I hate running in the cold. Can’t stand it. I would rather run when it’s 100° outside and 90% humidity, with sweat in my eyes and a grimace on my face. I’ll take the heat, and you can have the cold. Hate hate hate. (I’m using the word hate here about running in the cold.)
The only problem is, I love running in the snow.
First off, it’s just pretty. Everything has a little white toupee on it. Except the ground, of course, which has on a big white blanket. Everything looks familiar, but strange. If you have right running spot, or are really eager, you get to be the first person putting down tracks.
And it’s hard work. Every step is an adventure, because you’re just always a second away from having your feet slide out from under you, and if the snow is a little crusty, you never know just how far your foot is going to sink into it before it finds something solid to push-off on. In that way, it’s like running on a sandy beach. (In every other way, it’s exactly not like running on the beach.) With every step being a struggle just to stay vertical, snow makes you check your pace-minding lizard brain’s ego and focus on the effort.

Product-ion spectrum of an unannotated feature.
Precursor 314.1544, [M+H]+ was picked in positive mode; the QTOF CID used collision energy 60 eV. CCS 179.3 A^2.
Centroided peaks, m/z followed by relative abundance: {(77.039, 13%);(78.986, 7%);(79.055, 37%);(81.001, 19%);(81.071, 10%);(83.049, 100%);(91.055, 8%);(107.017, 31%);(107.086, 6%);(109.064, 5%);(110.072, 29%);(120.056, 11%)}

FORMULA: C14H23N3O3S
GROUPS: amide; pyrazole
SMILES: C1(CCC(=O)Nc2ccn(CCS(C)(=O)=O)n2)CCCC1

Today was a great day to start training for the year, because it was about 40º outside, so close to being warm enough to wear shorts, and there was a nice layer of snow covering the old railroad tracks between Barnesville and Baileys Mills. I knew I wouldn’t be the first set of tracks, but there wouldn’t be many.
Out the door, and into the woods.
The plan was to take a six-mile run, with the three out miles (all of which are downhill) being at a leisurely pace, and the three in miles (all uphill, naturally) at a half marathon effort. Plans changed quickly, though, when the ‘leisurely’ pace of 10:15 for the first mile had me puffing like steam engine. Four inches of crusty snow were having its way with me. Egos were checked, executive decisions were made, and the out section became the hard effort portion, finished at an average pace of 10:31 and feeling hard-worked, but great. No problem, turn around, and ease your way home.